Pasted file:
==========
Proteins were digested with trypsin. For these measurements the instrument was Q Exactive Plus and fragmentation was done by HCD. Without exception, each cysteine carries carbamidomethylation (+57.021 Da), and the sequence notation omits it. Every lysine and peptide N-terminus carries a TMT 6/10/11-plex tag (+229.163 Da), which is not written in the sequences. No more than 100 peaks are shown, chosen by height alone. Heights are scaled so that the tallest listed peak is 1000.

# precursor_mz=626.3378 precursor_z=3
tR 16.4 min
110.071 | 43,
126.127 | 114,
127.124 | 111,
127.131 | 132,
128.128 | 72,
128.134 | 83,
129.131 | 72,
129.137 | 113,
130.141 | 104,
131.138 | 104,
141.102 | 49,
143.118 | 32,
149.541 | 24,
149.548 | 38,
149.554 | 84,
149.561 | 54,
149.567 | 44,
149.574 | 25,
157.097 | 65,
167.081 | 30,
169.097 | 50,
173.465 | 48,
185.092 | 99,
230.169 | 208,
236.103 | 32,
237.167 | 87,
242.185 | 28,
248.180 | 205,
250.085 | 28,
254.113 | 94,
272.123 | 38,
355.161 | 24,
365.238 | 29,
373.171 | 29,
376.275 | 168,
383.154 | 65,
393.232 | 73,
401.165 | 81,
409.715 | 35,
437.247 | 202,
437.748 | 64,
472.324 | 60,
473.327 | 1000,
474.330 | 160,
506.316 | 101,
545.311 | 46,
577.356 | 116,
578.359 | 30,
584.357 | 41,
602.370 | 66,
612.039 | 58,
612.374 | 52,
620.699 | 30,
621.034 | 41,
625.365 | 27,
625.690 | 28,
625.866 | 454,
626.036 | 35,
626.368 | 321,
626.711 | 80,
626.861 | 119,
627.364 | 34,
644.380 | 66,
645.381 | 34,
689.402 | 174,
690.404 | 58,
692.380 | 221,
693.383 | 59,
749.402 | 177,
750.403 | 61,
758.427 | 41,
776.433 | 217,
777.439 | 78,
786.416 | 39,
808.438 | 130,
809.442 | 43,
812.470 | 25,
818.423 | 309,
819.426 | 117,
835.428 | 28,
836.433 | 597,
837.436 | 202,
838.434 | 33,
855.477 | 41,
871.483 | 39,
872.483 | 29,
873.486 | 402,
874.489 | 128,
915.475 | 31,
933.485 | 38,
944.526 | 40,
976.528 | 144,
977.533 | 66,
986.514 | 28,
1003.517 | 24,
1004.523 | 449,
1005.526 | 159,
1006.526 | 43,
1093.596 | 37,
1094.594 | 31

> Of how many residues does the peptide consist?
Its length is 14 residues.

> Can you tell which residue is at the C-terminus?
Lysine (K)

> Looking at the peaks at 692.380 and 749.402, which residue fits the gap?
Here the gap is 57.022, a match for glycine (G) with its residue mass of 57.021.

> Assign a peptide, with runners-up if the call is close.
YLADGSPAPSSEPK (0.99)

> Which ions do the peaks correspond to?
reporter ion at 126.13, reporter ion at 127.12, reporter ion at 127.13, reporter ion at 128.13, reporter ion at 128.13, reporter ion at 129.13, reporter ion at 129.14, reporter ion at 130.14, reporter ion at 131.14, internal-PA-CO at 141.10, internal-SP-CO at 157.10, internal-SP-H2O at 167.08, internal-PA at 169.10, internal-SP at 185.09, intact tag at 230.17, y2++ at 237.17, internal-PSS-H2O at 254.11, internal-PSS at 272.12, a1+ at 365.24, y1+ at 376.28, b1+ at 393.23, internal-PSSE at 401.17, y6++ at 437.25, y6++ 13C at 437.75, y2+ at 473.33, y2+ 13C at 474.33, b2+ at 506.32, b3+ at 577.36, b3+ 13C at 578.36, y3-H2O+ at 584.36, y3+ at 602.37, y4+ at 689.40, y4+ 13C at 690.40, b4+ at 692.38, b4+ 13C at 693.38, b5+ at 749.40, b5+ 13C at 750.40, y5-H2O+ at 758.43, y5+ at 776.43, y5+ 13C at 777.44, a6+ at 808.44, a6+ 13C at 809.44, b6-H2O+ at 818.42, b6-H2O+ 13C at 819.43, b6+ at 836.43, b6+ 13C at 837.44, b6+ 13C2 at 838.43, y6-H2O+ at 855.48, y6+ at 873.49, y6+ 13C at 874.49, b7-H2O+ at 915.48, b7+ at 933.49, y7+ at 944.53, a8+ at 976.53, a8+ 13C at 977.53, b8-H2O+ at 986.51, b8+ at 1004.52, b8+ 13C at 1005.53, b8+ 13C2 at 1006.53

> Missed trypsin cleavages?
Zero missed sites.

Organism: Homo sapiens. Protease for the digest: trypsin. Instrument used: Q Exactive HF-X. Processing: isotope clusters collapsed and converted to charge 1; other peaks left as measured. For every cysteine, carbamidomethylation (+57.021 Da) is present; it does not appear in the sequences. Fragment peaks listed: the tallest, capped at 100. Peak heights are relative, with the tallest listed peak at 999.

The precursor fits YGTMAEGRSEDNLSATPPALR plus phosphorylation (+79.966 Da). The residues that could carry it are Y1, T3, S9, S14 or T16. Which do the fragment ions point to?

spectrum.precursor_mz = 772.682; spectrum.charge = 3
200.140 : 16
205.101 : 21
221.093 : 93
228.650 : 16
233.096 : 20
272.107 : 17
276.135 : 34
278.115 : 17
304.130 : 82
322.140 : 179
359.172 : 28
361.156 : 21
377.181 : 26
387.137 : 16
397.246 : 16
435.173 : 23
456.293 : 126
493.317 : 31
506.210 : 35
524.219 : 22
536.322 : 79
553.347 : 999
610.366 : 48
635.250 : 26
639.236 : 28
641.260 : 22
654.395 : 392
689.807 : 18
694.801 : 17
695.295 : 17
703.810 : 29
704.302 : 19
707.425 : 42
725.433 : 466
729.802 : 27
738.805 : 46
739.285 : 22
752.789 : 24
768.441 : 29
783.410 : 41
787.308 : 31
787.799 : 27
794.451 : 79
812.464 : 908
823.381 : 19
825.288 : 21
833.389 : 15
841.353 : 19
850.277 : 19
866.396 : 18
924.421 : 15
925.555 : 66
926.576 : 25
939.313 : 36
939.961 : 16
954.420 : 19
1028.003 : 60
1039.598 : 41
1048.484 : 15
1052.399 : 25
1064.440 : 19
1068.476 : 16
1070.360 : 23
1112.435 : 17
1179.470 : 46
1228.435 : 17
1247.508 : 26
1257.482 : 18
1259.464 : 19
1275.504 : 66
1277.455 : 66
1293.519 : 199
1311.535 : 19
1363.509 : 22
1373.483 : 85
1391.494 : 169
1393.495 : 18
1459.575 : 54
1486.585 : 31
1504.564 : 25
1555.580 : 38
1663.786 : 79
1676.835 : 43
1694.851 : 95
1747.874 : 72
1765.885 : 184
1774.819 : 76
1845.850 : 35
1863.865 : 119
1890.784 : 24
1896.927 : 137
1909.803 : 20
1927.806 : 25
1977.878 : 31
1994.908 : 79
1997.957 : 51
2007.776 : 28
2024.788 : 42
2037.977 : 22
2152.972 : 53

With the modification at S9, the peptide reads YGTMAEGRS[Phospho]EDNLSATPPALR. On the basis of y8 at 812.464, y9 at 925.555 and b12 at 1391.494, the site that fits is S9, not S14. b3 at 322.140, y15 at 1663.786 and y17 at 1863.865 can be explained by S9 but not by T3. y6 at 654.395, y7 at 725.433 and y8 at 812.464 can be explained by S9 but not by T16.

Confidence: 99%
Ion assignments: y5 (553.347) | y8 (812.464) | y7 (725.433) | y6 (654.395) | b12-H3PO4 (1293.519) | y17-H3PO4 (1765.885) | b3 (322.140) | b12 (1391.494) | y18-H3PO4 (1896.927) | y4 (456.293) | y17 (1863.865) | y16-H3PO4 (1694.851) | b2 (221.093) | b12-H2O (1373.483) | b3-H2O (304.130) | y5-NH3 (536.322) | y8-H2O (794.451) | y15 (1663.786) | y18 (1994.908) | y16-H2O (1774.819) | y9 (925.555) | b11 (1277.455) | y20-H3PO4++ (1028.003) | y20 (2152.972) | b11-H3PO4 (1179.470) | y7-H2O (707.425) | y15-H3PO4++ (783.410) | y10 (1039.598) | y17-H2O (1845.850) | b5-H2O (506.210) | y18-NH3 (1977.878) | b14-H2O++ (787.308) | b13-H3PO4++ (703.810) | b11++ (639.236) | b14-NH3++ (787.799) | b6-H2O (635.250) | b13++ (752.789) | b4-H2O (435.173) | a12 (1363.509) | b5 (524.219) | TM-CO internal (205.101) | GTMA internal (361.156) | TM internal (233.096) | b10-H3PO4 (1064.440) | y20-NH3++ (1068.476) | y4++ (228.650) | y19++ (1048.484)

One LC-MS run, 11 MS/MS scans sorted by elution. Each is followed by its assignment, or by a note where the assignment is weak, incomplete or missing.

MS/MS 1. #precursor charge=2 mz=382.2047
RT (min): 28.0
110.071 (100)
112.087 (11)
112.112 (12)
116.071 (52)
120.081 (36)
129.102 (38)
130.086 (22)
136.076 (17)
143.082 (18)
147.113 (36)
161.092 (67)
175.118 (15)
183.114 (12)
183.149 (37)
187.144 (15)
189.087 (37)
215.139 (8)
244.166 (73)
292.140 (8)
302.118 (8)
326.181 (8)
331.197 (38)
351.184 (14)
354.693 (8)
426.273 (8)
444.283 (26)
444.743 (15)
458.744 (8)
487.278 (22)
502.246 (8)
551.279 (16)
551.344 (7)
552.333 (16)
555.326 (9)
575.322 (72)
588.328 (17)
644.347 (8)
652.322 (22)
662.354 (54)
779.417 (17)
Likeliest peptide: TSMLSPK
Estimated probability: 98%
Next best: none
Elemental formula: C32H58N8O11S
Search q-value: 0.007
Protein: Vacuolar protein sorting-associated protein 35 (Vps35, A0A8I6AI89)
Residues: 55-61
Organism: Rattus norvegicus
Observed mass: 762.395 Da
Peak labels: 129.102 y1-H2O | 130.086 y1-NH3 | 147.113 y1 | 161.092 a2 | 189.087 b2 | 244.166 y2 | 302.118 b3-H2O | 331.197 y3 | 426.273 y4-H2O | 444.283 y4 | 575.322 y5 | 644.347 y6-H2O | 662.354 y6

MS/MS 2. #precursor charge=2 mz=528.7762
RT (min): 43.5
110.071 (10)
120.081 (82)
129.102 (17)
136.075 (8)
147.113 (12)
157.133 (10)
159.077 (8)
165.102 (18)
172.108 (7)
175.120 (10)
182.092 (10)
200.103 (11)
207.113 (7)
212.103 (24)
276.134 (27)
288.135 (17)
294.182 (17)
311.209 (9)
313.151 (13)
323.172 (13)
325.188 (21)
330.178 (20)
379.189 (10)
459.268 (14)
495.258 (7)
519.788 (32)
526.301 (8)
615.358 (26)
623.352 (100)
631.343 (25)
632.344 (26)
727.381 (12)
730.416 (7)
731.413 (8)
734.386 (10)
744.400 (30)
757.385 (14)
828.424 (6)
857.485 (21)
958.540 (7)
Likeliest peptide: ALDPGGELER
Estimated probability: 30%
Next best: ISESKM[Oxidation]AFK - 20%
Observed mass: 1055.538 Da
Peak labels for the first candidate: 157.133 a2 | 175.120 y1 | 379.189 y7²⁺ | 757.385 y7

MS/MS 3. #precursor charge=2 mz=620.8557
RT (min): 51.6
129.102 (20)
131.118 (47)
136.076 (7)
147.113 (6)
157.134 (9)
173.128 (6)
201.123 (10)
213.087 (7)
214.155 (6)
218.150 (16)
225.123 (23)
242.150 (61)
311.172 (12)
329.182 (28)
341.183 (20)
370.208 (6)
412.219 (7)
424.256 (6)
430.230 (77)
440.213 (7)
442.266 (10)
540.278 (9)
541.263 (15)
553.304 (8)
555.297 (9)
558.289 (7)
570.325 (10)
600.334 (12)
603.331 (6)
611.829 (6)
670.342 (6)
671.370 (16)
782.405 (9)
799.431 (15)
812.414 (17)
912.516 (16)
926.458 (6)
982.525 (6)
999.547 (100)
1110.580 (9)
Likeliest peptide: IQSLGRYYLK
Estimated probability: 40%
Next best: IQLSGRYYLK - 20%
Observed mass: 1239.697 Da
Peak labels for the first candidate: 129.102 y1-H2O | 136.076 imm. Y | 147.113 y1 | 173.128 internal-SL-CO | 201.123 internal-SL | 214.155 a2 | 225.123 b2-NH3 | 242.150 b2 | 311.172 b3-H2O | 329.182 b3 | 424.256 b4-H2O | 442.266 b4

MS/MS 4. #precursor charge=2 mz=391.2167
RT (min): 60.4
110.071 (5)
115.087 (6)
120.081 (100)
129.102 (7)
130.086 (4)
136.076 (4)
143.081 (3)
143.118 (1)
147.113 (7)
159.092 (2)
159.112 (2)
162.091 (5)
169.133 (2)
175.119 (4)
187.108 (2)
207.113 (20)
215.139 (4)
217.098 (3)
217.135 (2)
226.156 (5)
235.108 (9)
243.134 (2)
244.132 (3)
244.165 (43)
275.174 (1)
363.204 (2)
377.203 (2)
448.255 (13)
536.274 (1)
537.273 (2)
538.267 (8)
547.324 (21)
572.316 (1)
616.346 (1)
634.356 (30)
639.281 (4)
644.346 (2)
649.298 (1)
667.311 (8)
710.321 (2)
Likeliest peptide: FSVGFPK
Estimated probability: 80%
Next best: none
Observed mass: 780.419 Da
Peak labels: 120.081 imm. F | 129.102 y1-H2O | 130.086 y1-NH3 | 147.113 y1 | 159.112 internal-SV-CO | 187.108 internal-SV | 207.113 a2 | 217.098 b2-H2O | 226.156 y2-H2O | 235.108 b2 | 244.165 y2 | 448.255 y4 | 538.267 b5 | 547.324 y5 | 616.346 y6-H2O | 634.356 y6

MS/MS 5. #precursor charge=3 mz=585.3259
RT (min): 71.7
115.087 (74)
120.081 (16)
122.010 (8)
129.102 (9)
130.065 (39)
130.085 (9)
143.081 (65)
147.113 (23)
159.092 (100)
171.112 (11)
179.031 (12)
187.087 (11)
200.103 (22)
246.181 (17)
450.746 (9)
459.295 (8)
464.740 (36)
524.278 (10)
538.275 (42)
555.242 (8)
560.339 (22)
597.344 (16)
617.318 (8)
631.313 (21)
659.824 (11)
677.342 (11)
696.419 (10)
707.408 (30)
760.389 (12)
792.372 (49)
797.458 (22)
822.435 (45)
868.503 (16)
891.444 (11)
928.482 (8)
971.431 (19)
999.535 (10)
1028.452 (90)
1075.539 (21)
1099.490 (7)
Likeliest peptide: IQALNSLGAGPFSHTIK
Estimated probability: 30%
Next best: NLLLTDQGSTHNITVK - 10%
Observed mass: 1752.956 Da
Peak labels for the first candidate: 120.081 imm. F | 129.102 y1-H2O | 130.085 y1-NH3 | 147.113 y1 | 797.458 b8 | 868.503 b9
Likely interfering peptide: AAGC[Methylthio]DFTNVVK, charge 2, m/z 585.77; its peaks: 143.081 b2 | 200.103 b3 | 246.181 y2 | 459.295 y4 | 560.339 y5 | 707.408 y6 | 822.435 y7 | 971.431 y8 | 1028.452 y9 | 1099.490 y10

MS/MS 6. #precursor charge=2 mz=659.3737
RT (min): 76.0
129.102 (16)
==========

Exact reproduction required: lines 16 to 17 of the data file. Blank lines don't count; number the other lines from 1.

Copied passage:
149.541 | 24,
149.548 | 38,